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1) Literal constant command

like # nnn, but for arbitrary length nnn with decimal point, sign, eex, etc. There are 10 digits plus sign, plus eex, plus decimal point. Literal constants are a staple of kind of programming calculators are ideal for, there must be a way to enter them in programs in less wasteful way than 1 digit = 1 program step.

2) Like skip/back pair, GTO should have "go backward" counterpart, say, GTB.
This will allow to reuse numeric labels more efficiently.
The system is known as "local symbols" and it is so convenient that I have no explanation why its implementation in actual assemblers is so rare.

Here is a wp34s example, demonstating the power and convenience of local symbols.
This is a alternating series summation program from Valentin Albillo. I translated it verbatim without understanding the magic behind it and it worked on all the examples.

Anyway, back to the local symbols. In my proof of concept preprocessor the local symbols are labels of form 1H 2H 3H ... 9H.
The forward references to the label 1H is <1F> and back reference to the label is <1B>.

Note how all the loops and if/then/elses of the program required only one local symbol -- 1H, where it is being reused as the source unfolds. In contrast, regular labels have infinite scope and require severe mental effort to come up with random new ones and keep track of them to not reuse accidentally. In the languages where labels are primary means of flow control (like assemblers) this can be quite an advantage.

More so for calculators, where LBL labels are available in finite quantity.

```// DatafileVA001.pdf
// by Valentin Albillo
// port by nsg, 2013-07-11 21:11:55
// Sum alternating series [SIGMA](-1)^i f(i), i=0..&#8734;
// LBL B defines f(i) (i in rX)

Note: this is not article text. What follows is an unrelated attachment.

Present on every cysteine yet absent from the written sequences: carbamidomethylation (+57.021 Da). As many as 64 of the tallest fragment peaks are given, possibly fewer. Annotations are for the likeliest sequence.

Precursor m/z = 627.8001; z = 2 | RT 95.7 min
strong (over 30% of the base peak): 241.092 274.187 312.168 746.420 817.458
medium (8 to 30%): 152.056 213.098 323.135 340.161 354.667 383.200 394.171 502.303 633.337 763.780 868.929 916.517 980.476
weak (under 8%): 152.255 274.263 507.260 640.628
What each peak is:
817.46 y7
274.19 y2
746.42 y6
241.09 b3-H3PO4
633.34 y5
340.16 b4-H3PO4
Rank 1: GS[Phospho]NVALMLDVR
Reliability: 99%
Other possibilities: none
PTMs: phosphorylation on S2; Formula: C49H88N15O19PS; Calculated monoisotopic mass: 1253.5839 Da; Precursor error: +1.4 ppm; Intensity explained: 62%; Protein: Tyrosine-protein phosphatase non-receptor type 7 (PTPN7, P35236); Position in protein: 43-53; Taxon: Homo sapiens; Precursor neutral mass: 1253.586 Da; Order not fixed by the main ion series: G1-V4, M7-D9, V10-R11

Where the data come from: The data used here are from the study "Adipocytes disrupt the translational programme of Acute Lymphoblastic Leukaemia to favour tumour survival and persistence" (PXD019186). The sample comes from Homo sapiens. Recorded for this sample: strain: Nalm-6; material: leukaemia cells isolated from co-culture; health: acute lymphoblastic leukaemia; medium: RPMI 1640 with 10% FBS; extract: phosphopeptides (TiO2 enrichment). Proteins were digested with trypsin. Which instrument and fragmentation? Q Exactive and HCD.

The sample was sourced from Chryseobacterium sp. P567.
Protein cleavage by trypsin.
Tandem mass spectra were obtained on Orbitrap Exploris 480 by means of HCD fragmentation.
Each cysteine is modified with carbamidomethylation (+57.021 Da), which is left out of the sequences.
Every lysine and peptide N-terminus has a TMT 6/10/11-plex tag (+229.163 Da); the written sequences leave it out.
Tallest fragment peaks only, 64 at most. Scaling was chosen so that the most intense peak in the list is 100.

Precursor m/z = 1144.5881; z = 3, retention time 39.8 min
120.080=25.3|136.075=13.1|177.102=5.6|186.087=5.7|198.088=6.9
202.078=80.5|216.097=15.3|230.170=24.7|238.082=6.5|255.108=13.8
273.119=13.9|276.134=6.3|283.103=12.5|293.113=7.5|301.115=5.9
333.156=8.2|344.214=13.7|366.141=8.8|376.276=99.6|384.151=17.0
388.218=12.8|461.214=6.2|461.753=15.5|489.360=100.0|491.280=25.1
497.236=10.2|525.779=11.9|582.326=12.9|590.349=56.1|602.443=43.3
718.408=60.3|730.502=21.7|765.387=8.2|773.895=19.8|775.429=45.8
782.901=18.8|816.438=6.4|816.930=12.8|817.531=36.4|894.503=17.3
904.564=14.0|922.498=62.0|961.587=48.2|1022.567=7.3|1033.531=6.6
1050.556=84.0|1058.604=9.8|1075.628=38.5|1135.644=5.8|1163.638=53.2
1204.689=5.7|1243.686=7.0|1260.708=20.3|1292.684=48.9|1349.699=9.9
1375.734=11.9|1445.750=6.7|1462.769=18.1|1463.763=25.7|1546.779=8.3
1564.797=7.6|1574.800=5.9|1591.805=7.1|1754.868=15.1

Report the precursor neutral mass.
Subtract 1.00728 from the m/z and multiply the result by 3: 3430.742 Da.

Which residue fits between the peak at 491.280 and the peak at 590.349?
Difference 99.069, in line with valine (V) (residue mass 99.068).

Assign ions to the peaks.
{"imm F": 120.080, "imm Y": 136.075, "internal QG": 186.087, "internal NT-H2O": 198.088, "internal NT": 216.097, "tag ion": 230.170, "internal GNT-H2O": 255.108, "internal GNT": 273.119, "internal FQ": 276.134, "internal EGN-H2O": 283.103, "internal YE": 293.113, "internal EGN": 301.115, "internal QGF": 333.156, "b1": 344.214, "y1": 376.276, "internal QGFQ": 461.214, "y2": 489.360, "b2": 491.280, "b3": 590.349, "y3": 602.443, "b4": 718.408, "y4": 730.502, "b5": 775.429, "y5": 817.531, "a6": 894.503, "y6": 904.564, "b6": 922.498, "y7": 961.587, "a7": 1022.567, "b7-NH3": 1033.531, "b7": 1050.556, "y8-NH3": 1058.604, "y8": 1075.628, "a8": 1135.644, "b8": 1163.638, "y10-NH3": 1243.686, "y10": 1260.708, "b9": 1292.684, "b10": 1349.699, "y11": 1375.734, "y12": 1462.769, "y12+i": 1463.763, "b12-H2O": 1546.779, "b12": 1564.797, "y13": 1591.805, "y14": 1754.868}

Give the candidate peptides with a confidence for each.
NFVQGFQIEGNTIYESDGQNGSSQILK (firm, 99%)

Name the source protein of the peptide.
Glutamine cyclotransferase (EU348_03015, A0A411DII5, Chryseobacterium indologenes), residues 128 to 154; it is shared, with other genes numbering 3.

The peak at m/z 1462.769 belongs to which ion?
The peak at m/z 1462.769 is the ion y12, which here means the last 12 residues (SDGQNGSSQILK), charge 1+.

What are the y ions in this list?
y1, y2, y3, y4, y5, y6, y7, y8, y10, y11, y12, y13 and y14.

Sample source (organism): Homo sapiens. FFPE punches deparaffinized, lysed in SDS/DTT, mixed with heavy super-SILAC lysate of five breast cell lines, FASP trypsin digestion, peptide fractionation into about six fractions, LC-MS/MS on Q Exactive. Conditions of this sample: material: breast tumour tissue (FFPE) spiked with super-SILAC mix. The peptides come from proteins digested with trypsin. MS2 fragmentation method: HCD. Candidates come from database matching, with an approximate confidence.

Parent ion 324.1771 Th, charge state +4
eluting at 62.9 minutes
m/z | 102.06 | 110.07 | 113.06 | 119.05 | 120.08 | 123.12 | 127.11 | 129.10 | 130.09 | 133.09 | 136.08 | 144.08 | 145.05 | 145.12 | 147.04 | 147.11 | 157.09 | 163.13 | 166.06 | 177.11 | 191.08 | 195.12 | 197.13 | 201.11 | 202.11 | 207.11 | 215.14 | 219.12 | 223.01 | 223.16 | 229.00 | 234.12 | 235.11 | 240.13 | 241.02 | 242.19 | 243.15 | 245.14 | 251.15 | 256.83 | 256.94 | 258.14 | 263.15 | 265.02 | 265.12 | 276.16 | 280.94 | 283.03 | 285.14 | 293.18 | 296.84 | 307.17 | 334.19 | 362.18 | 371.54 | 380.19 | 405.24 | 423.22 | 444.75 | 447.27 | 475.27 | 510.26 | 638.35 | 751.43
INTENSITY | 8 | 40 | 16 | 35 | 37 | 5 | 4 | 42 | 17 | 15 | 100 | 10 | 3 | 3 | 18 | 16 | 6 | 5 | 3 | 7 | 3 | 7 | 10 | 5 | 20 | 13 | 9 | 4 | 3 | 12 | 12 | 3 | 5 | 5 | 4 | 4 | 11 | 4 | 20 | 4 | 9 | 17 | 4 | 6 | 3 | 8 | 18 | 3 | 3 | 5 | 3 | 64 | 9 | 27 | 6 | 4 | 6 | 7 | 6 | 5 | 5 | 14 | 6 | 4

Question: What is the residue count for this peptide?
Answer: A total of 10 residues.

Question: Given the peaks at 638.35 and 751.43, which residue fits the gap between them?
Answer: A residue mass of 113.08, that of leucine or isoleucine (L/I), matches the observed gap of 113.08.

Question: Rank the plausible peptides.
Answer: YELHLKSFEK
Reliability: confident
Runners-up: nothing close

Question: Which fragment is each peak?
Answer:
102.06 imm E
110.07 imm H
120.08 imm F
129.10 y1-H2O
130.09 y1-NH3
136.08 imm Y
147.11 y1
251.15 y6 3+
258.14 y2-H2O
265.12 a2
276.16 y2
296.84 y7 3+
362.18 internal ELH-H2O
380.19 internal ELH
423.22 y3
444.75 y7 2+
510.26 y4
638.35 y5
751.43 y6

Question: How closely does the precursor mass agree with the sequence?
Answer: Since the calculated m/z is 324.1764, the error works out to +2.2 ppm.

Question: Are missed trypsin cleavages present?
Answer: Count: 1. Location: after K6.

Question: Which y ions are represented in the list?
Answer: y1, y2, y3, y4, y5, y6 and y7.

// Start:
// PSum [^] NDif [A]
// PSum -- integer >=0, may be >7, say 10
// NDif -- 1[<=]NDif[<=]7, integer
LBL'[SIGMA][infinity]±'
LBL A
CF 00
STO 11
x<> Y
STO 10
1
STO 08
0
STO 09
STO I
1H      XEQ B
RCL 08
STO- 08
STO- 08
*
STO+ 09
INC I
RCL 10
RCL I
x[<=]? Y
BACK <1B>
STO 08
2
/
FP
x[!=]0?
SF 0
CLx
STO I
1H      RCL 08
XEQ B
STO[->]I
INC I
1
STO+ 08
RCL 11
RCL I
x[<=]? Y
BACK <1B>
2
FS? 00
+/-
STO 08
ABS
1H      -
STO I
STO 12
LBL 00
RCL[->]I
INC I
STO-[->]I
RCL 11
RCL I
x[!=]? Y
GTO 00
RCL 12
STO I
x=0?
SKIP <1F>
1
BACK <1B>
1H      RCL[->]I
RCL 08
/
STO+ 09
2
+/-
STO* 08
INC I
RCL 11
RCL I
x[<=]? Y
BACK <1B>
RCL 09
RTN
// define ith element here (starting with 0-th)
LBL B
1
+
1/x
RTN
```

Edited: 14 July 2013, 9:00 p.m. after one or more responses were posted

The forum software has translated some of your text to &...; codes :-(. Please use the ASCII character translations such as [->] for the right arrow.

The assembler allows to use symbolic labels with the -pp (preprocessor) switch. They are translated to SKIP/BACK commands (or GTO if out of range). This makes it hard to edit the code on the device but is handy for large projects which are better developed on the PC anyway.

Marcus, I am aware of the preprocessor's labels feature.

What it is missing is the "local labels" (or local symbols as i referred them above), which, in my opinion, greatly improve readability and reduce mental effort of generating and tracking one-off random labels that are used to implement if/then/else and loops.

I implemented it in my own "proof of concept" preprocessor (which also translates utf8 to ascii, that is why my source contained all those &# characters) to demonstrate their advantage.

Here I reuse the "1H" local label 4 times. This is enabled by the fact that the direction of reference (forward or backward) is specified explicitly at the point of reference (as <1F> or <1B>, respectively). Now, in wp34s, the direction is encoded in the opcode (skip or back), so there is no need for specifying the direction in the label, but I did it anyway for demonstration purposes.

Also, same trick can be applied to LBL labels. If the backward version of GTO (say, GTB) is added, so they form a pair analogous to SKIP/BACK, this will allow reuse of numeric labels to a much greater extent. In my experience using local symbols, I never needed to use more than 6. So, the programmer can use and reuse LBL 00 .. LBL 09 for one-off flow control, LBL 80 .. 99 for internal subroutines, and the rest for keyboard handling. For example. Or whatever.

Writing JMP instead of SKIP or BACK actually reduces readability, since BACK, most likely, means a loop and SKIP is most likely a part of if/then/else and when you write JMP you leave the reader (human reader, that is) with need to investigate which of the 2 possibilities you actually meant.